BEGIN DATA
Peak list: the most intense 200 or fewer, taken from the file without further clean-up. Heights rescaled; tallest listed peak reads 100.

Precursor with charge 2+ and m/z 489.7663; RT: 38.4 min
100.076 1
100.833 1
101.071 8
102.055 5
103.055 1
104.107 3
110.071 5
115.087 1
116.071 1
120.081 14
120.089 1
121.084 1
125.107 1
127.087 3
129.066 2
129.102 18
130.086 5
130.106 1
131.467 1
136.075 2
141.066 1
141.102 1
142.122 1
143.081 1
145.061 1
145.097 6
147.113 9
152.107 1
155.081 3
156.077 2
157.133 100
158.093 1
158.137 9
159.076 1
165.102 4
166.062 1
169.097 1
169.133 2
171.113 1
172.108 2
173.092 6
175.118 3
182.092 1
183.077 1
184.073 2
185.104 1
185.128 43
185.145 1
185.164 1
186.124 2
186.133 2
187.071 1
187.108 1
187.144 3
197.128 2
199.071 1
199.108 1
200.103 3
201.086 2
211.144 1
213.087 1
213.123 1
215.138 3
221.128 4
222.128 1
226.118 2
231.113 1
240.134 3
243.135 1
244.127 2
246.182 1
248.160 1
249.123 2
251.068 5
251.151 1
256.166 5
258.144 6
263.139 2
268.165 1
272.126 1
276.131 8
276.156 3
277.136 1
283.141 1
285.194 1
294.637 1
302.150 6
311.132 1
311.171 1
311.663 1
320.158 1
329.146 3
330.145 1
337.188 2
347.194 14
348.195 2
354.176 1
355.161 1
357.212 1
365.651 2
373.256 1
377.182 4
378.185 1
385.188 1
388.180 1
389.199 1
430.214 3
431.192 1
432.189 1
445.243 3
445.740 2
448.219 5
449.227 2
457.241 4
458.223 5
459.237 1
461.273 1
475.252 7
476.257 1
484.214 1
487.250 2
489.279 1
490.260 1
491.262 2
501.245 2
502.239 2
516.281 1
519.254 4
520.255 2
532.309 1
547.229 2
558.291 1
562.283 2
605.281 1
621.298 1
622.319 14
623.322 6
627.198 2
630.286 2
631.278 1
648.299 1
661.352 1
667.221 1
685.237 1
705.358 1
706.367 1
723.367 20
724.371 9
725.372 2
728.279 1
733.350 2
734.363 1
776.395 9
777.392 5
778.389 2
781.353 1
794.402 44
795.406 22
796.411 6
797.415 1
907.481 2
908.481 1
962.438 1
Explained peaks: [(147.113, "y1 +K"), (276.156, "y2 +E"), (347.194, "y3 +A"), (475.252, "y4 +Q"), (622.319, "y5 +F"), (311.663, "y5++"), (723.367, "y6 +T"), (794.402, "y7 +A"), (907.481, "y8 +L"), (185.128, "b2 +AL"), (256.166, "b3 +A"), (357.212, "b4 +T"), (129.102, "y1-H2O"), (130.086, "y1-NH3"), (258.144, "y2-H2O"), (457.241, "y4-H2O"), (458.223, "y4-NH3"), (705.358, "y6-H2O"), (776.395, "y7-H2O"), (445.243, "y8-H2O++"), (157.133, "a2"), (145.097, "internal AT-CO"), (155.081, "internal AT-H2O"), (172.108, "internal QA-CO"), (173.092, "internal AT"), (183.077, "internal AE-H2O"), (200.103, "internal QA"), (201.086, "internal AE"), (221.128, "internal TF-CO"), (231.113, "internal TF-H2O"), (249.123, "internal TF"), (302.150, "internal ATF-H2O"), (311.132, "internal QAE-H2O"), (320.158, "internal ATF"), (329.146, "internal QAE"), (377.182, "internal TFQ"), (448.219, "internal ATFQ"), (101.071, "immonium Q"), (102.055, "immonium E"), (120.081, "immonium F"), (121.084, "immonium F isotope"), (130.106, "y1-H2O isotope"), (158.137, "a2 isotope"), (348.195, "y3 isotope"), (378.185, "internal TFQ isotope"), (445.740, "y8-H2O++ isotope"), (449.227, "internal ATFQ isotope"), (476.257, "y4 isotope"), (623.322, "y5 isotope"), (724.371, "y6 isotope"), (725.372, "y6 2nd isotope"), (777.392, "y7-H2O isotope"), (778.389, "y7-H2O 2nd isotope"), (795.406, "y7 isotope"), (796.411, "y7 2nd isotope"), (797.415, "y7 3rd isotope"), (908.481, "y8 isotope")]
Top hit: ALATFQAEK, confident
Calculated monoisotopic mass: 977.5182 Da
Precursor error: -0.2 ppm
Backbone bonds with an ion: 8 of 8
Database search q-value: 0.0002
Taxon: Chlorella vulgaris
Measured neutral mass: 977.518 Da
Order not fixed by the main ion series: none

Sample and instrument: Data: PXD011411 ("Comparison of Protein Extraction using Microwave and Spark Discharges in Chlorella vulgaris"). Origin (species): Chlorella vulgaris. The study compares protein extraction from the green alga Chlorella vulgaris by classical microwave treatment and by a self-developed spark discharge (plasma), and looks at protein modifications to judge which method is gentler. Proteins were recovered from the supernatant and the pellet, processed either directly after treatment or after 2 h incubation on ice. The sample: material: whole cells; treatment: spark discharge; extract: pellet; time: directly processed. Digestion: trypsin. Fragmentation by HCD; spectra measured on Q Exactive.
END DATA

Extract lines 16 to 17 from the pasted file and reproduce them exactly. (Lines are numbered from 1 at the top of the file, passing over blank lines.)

127.087 3
129.066 2